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Thursday, June 29, 2017
SHAKESPEARE ON THE PATIO
1967--Wearing Aunt Juliet's 1950's Dress which she sewed for an Ohio State dance
My mother’s parents had a beautiful backyard in the small
Ohio town of Yellow Springs. Their house and backyard are the very first I
remember. I was a war-time baby, and because of the housing shortage, my mother
lived with her folks for some years while my father was serving over-seas.
Grandpa had made his yard special by that time, but when
they first came to town, in 1927, the “yard” was barren. The only tree was a
young sugar maple which provided afternoon shade. Grandpa Liddle was an English Professor, but
he’d been raised on a farm, so he knew how to grow things. By the time I’d
reached consciousness—say, 1947—his backyard had become a lovely place, now
hidden from the neighbors by a living wall of cedars.
Inside this, twenty years on, was a flower garden, where
colorful Dutch bulbs bloomed in spring—daffodils, tulips, anemones, narcissus—followed
by all kinds of lilies and roses in summer, as well as Canterbury bells,
bachelor buttons and a host of other familiar plants. There was also a pear
tree, a stand of raspberries, a grape arbor and rhubarb. All the surplus was
either turned into jelly or canned for winter use. In summer fresh fruit was
always on the menu—my cornflakes always had raspberries; our lunches were
accompanied by pears or grapes.
Celandine, brought from the NY family farm to Grandpa's Ohio yard, to mine
shadiest part of the yard, by a small stable which sheltered the ponies that
belonged to his daughters, he had a wildwood area. This contained a variety of ferns,
trillium, phlox, wild violets, and bleeding heart. Dutchman’s Breeches, Jack-in-the-Pulpit and Dutchman’s Pipe were two of the oddest denizens
of this garden.
Under the big maple, on the brick patio, in good spring weather, he’d occasionally host a small senior
literature class in Milton, Chaucer, or Shakespeare. This was not a problem for
the students generally, as the house was only two blocks from the college and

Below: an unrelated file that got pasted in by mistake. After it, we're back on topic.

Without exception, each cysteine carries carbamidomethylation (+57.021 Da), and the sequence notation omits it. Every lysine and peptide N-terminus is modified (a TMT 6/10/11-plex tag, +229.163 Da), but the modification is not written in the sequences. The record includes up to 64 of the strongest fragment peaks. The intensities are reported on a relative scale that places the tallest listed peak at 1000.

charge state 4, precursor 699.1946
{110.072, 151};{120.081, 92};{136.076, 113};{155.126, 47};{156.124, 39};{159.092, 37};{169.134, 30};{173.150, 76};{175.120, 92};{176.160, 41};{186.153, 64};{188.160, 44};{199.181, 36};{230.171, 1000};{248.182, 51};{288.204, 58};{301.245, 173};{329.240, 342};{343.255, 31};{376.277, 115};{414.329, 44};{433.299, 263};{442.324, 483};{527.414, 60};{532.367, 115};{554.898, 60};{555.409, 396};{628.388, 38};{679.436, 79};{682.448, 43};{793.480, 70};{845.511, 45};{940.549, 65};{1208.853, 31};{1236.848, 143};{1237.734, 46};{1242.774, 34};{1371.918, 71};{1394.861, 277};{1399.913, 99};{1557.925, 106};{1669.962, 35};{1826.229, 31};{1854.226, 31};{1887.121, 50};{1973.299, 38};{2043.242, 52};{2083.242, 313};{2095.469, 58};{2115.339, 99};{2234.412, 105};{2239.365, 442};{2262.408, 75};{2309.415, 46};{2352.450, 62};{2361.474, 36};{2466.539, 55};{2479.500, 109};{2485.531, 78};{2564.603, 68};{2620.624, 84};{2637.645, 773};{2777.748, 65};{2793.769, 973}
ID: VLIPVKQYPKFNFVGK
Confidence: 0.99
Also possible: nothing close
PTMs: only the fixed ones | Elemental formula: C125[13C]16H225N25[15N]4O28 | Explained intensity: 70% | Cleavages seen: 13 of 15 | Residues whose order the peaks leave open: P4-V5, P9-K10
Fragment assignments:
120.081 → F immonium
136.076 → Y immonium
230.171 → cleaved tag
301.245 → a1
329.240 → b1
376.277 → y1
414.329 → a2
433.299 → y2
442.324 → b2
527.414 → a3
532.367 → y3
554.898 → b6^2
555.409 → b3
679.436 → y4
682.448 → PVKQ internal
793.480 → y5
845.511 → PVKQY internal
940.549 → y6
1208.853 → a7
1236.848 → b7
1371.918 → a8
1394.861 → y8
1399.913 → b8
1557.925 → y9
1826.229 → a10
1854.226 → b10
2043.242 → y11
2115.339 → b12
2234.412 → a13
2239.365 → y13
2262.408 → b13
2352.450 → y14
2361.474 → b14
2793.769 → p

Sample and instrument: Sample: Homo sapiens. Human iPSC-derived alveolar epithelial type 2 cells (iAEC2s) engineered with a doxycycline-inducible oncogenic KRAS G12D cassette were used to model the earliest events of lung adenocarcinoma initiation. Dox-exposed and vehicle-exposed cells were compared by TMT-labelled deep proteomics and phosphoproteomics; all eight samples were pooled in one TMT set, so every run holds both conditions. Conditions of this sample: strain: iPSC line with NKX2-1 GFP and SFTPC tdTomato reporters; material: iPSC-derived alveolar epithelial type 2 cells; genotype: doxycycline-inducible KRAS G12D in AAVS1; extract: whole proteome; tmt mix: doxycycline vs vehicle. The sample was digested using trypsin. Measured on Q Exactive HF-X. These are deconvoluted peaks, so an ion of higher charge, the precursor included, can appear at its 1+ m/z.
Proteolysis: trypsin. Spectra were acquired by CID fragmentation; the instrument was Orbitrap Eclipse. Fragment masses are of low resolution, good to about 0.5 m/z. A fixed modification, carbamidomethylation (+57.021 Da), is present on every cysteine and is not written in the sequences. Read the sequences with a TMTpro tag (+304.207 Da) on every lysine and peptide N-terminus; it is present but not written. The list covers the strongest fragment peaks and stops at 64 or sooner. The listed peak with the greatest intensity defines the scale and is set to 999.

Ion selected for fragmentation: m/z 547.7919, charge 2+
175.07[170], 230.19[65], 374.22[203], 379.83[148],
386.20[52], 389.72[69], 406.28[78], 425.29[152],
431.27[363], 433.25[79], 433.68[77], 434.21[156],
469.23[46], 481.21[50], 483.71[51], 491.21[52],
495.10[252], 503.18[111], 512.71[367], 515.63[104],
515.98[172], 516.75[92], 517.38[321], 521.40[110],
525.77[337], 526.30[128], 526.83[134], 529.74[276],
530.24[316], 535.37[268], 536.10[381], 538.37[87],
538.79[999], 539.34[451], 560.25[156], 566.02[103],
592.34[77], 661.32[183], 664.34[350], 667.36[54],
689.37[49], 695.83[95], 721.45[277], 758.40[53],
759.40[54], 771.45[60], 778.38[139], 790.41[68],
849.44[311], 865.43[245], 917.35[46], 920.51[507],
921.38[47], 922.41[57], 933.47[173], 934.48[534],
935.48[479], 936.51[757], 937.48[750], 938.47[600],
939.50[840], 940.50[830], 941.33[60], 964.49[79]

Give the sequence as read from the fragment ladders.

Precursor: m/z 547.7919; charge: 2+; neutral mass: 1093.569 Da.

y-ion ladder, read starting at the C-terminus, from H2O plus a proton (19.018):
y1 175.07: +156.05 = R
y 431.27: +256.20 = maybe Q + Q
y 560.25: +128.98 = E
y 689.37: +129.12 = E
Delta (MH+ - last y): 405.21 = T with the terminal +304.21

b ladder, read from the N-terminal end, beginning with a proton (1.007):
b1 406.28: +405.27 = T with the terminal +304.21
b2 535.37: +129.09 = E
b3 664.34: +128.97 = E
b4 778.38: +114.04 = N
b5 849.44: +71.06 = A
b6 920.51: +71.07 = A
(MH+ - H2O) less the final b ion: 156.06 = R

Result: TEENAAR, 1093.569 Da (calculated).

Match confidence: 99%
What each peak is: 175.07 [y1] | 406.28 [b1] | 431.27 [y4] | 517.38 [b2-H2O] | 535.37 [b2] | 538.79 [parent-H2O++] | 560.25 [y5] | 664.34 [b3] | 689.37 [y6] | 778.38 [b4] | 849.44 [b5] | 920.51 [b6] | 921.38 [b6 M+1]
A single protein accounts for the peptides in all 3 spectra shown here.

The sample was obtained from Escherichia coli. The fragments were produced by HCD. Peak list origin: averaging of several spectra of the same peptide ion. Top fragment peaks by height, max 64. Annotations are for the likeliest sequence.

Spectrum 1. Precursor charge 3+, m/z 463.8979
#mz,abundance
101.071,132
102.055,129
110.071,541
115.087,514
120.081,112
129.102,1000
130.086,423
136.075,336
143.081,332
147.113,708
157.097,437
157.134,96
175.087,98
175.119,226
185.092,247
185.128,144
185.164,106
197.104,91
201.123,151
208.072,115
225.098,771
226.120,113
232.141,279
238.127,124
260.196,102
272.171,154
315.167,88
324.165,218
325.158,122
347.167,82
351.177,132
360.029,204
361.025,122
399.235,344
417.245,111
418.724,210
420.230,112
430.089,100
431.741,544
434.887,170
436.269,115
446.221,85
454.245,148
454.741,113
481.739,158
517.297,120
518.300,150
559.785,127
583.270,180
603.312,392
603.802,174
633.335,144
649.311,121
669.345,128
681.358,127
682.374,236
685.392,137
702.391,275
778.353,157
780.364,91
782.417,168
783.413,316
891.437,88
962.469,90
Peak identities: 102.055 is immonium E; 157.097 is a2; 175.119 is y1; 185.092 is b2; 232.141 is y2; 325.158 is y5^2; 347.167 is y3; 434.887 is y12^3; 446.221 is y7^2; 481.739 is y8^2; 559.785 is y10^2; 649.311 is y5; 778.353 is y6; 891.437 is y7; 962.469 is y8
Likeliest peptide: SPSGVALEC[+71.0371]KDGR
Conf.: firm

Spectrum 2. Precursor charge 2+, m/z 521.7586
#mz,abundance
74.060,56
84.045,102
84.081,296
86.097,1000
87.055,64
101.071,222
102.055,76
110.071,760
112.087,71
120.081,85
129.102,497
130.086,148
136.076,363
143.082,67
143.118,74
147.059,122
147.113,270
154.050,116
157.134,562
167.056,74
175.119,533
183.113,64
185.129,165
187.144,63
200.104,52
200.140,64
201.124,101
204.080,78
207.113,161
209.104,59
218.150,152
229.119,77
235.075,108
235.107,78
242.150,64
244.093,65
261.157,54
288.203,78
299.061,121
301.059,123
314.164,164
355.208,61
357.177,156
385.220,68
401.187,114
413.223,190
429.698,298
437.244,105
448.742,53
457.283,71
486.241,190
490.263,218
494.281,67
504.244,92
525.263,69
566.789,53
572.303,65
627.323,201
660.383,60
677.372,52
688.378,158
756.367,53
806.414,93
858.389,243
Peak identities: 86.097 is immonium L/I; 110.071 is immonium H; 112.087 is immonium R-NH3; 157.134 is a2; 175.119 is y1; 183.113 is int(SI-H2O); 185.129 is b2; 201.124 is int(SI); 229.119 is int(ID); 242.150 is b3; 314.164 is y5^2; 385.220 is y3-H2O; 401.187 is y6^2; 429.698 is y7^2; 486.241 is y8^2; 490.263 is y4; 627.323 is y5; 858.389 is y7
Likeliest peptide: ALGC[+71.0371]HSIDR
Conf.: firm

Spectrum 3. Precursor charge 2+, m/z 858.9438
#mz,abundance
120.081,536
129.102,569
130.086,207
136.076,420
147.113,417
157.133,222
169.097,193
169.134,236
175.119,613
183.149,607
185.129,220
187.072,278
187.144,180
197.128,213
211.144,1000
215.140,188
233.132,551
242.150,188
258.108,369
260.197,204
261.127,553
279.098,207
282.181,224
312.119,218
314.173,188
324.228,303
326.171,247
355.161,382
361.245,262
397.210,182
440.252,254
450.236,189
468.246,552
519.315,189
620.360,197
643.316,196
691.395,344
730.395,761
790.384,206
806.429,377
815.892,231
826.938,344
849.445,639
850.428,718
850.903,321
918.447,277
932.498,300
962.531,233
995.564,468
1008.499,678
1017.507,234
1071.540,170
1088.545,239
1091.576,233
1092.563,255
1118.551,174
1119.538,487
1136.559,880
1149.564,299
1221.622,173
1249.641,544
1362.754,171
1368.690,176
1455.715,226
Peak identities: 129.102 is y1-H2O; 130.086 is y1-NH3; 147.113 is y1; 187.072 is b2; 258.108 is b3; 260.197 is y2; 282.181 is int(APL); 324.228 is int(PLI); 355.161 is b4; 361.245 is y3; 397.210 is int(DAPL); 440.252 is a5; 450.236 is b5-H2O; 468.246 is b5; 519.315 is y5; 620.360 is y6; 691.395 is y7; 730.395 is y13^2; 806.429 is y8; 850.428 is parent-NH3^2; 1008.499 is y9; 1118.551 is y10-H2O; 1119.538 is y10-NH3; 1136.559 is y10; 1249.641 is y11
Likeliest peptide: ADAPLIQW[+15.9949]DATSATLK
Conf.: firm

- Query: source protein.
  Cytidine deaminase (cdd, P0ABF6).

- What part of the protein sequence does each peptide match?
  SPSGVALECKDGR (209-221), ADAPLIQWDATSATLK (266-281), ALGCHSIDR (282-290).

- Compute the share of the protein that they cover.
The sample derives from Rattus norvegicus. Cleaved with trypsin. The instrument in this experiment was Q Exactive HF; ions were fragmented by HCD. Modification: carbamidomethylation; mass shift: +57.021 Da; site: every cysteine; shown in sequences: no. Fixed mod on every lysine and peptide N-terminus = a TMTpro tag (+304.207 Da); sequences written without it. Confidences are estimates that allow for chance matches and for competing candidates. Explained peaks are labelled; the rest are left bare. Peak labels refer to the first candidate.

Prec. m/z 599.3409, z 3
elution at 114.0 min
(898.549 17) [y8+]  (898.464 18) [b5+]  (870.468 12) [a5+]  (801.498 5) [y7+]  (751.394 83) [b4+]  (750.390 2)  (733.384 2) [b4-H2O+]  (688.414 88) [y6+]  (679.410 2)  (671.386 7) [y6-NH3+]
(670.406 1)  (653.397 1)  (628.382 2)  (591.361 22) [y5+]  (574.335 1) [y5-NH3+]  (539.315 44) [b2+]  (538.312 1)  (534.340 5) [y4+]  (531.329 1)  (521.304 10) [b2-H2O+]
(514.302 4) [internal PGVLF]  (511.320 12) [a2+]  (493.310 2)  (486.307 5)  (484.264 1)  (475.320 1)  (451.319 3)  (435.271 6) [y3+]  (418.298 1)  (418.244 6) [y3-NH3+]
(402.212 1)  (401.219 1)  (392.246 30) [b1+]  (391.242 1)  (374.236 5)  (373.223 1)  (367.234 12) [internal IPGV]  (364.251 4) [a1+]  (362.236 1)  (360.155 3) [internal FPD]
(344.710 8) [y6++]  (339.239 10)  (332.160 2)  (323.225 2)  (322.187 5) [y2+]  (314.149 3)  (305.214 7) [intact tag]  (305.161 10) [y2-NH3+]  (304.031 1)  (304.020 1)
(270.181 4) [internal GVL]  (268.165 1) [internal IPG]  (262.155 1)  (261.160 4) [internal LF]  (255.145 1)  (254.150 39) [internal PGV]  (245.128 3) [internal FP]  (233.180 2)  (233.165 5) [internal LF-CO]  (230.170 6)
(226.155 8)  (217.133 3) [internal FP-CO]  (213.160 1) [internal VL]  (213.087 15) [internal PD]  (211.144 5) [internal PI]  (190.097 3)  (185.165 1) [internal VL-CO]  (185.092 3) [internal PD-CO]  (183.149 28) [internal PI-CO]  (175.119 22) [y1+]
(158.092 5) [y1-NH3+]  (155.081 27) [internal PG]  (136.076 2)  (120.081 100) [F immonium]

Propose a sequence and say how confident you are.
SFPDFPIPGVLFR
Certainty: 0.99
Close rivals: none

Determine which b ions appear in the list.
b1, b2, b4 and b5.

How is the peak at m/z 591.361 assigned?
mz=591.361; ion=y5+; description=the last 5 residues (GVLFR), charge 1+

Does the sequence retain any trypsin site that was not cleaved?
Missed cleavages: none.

bicycles, in those days, were part of campus life. If I arrived in the middle
of one of these classes, I knew to quietly head into the house. Here, I’d find
Grandma in the kitchen, getting a proper English tea ready to serve. Of course,
there was always some for me.
Professor A.W. Liddle, a.k.a. "Grandpa"
Grandpa also had a little pond for goldfish. Nearby, he
planted two sweet cherry trees, one for me and one for my cousin, Michael. Pies
made from the fruit are another happily remembered treat, fresh ones in summer,
followed by winter’s, made with Grandpa’s canned cherries. The pond was my
favorite spot to sit, where I waited to glimpse furtive tail-flicks of orange.
Aunt Juliet & me. Hula skirt courtesy of a Vet on Leave from Pacific Front
I fed the fish whenever I visited. As soon as they spied me, peering down at
them from my dimension of air, they would obligingly rise to the surface to
take whatever I’d brought. ( I suppose, however, that, ordinarily, the resident
mosquito larva was sufficient.) In the autumn, Grandpa would dip out the
pond and put the fish into a tank on a side table in the sunlit breakfast room.
Mostly, the goldies survived to return to the pond again in the spring. Some of
these wintered-over fish grew quite large.
There were two weddings held in this garden, first that of
my parents, and later, post-Korean war, of my
Aunt Juliet. I was the flower girl and my Cousin Michael, still in
diapers, was the ring bearer. Later on, I nursed my first son sitting in that
same utterly private backyard, while my grandparents told my husband and me
stories about their 1927 arrival in this small middle-western town.
Antioch College, Yellow Springs, OH
http://www.julietwaldron.com See all my historical novels @